Newsletter ItemsHolds the actual newsletter content. All stories with headline, text, link. Each story is linked to one category and one newsletter edition.
Newsletter CategoriesA fixed set of categories. My newsletter has 3 categories. New categories can be added at any time. But this table won’t be changed too often. A category has a relationship with multiple Newsletter Items.
Newsletter EditionsThis table holds all meta-data about the newsletter editions. A short summary, date sent, edition #, and of course a relationship property to newsletter stories. One newsletter edition can have multiple Newsletter Items linked.

In this screen recording, you can see how I add one newsletter story in Adalo. First I add the content, then I choose the newsletter edition it is featured in and the category for the story.

Other features to note:

Also, check the database basics on Adalo’s help page.

Step 4: Create the design for your app

To create your app’s design, you first need to add a screen and place components on that screen.

For example, you might have a welcome screen showing a headline-, text-, button-component.

In Adalo, you can choose from a set of pre-built screens that have already added components, or start with a blank screen.

For presenting a list of content items, there are several options you can choose from. For your newsletter, you will most likely need a screen that represents the list of newsletters sent and one screen that represents the actual content of each newsletter.

The list elements available in Adalo

Apart from these two screens, you will want to add a welcome screen, and maybe a search option.

For my app prototype, I have chosen to go with 4 screens:

  1. Welcome Screen showing the basics about my newsletter
  2. Newsletter list screen: Shows all newsletters sent
  3. Newsletter items screen: Shows all featured stories of one newsletter
  4. Archive Search. Search all newsletter editions
Our app prototype open in Adalo

Step 5: Link your lists and components with your database

Now that you have set up the design of your app and added some real content to your database, it’s time to link your app screens with your data.

The first thing you want to do is connect the list with the table it should show data from.

On my newsletter screen, I want to show all editions of my newsletter in a list.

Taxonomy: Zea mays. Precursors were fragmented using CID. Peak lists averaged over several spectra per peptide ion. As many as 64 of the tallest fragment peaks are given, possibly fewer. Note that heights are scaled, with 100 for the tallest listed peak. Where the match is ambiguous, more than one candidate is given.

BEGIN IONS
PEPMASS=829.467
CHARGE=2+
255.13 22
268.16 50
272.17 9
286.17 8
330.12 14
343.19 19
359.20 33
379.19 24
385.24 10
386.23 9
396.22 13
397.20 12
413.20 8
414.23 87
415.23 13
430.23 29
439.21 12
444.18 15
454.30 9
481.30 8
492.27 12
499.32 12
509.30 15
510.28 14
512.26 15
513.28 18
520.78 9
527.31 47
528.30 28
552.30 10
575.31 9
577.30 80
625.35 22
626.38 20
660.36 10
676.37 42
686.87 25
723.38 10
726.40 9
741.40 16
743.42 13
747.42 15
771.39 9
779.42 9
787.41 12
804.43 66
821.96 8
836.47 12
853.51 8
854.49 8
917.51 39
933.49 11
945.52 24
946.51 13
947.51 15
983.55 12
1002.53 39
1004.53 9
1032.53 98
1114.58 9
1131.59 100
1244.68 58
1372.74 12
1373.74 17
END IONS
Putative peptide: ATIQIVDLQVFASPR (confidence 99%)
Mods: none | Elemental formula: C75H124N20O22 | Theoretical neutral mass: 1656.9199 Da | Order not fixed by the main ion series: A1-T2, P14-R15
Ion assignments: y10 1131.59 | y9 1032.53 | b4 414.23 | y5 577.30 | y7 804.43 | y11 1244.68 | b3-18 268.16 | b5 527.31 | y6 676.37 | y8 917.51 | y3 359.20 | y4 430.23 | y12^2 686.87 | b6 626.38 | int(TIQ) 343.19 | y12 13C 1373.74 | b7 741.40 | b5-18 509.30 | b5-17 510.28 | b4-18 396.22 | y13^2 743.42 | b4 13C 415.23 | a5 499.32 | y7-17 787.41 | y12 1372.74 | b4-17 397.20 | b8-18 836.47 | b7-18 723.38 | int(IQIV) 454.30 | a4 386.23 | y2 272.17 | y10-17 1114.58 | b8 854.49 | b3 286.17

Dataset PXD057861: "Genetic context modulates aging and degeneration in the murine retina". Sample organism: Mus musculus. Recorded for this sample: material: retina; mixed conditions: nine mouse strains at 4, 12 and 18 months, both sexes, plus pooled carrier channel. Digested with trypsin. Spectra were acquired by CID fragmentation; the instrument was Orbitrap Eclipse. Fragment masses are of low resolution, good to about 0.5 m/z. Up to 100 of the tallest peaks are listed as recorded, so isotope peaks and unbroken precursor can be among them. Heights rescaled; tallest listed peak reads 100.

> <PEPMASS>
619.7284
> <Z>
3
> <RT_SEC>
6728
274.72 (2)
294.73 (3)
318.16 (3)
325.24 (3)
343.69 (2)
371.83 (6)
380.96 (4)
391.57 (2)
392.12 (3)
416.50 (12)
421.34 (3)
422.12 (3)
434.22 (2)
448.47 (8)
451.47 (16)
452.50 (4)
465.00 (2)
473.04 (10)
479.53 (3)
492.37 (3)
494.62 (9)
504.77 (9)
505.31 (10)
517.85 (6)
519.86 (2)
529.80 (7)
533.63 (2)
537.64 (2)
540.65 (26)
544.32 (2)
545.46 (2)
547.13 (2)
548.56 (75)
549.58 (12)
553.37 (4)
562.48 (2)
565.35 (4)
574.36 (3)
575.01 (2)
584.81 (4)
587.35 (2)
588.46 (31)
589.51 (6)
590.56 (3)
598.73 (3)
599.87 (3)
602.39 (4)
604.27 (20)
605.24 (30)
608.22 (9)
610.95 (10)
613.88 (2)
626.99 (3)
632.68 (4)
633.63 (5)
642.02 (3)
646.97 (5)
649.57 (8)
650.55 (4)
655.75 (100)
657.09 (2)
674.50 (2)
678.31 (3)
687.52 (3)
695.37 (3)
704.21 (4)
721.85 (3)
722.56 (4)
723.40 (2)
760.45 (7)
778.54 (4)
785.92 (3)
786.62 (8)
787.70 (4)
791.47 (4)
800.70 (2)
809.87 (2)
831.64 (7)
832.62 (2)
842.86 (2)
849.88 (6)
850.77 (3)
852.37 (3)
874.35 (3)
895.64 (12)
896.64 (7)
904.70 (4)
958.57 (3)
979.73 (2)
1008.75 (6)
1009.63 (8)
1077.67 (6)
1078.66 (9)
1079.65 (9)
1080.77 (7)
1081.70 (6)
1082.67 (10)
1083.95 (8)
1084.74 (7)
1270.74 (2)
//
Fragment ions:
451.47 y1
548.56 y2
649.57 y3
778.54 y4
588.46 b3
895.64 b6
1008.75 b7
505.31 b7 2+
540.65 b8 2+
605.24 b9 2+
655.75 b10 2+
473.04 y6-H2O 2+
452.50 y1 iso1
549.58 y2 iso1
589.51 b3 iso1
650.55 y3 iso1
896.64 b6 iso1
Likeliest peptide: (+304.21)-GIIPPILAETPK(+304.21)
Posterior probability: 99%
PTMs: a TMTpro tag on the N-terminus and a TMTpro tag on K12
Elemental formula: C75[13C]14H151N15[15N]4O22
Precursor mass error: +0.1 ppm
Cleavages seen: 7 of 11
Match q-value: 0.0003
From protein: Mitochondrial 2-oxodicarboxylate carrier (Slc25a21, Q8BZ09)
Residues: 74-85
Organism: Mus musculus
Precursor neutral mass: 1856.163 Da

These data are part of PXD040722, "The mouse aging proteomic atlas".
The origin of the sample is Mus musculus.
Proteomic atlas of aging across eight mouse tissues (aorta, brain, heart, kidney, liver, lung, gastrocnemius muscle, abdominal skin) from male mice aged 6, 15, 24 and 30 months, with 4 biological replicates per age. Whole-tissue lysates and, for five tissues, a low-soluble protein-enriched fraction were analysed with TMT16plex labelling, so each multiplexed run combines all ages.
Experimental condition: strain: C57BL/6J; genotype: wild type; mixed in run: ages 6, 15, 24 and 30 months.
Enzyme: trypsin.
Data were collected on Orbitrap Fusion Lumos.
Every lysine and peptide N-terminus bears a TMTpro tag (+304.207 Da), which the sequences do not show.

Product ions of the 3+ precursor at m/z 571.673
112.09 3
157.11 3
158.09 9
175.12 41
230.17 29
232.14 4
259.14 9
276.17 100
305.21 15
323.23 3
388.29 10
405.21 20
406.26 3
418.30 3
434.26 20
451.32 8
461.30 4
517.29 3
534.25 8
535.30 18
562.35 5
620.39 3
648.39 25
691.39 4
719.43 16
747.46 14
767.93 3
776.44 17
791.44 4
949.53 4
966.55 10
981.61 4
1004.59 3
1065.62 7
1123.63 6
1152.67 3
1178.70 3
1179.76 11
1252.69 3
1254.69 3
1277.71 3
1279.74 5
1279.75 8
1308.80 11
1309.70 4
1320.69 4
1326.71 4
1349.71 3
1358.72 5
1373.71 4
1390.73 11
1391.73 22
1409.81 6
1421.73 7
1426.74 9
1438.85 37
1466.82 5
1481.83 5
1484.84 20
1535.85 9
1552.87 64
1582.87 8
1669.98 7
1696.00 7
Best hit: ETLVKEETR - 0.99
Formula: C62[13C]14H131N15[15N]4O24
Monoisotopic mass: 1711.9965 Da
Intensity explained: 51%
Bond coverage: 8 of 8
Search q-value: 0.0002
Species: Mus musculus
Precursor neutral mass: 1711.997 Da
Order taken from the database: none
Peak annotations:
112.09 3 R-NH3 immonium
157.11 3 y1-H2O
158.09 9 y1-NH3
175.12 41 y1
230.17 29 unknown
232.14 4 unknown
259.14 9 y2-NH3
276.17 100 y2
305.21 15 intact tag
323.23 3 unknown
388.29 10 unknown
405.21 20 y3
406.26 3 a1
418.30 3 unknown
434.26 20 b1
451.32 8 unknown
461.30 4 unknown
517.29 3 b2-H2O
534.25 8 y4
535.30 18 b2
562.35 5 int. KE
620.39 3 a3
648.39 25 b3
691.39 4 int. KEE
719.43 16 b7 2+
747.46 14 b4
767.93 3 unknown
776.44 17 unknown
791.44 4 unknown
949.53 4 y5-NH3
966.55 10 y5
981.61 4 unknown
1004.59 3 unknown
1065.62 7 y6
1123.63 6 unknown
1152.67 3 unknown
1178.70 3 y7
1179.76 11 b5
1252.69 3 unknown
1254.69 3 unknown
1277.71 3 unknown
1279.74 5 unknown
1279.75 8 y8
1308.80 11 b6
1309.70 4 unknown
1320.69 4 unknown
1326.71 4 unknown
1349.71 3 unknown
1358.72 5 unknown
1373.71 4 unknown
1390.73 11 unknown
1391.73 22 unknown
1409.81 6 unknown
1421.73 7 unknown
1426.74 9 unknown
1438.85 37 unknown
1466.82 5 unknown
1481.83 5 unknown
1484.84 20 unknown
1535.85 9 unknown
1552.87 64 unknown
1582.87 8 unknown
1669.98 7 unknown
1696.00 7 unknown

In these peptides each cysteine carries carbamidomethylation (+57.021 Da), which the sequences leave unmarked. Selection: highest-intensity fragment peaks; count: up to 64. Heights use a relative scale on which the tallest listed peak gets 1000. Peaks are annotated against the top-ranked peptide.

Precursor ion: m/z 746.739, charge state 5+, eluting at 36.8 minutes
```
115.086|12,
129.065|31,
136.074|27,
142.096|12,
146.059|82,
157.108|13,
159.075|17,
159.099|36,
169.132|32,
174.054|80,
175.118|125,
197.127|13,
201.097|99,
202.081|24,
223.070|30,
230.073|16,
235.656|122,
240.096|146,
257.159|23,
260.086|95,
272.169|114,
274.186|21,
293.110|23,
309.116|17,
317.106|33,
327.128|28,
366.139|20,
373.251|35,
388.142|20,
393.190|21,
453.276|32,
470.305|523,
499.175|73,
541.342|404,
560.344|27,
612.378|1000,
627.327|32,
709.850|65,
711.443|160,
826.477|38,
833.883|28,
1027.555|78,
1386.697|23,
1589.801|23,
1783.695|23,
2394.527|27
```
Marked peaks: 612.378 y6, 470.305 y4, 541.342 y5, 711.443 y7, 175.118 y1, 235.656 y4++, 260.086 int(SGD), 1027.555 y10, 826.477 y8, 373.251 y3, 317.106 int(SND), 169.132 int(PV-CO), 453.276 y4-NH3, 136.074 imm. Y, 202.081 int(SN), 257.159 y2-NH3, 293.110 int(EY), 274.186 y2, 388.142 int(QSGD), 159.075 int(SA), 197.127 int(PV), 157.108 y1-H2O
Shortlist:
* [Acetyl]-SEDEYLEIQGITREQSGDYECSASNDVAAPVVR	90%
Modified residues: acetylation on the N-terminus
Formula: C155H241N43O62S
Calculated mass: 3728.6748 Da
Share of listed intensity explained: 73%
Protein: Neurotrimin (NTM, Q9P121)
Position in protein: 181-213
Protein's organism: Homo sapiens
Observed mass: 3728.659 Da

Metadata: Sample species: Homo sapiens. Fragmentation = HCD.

In Adalo, I select the list, and in the dropdown “What is this a list of?” I select Newsletter_Editions.

I can also change the sorting and add a maximum number of items to be shown.

Linking the newsletter editions list from the newsletter editions screen with the data table.

Now that you have told Adalo which content this list will hold, you can connect the list’s content items to your database.

For example, I want the first text element on the list to show the Newsletter summary, the second text box should show the newsletter # and sent date.

How to link list properties to a field in your data source in Adalo

So you have set the underlying data table for the list and linked specific data properties to your list components.

In the next step, you want to configure what happens if a user selects a specific newsletter edition.

To do this, select one list item. Notice the Add Action option.

With this feature you connect the screens and also send data between the screens. 

In the screenshot below, you can see that if a user clicks on a newsletter item it transfers to the Current Newsletter Item screen, and the data about the (selected) Current Newsletter_Edition is sent along.

So now you linked your main app screens together. On the Newsletter_edition screen, I created a very similar layout. It is a list showing the items that are featured in the selected edition.

To do so, I repeat the steps of telling the list of which database table it should show (Newsletter_Items) and also change the specific components on the list to represent the newsletter content.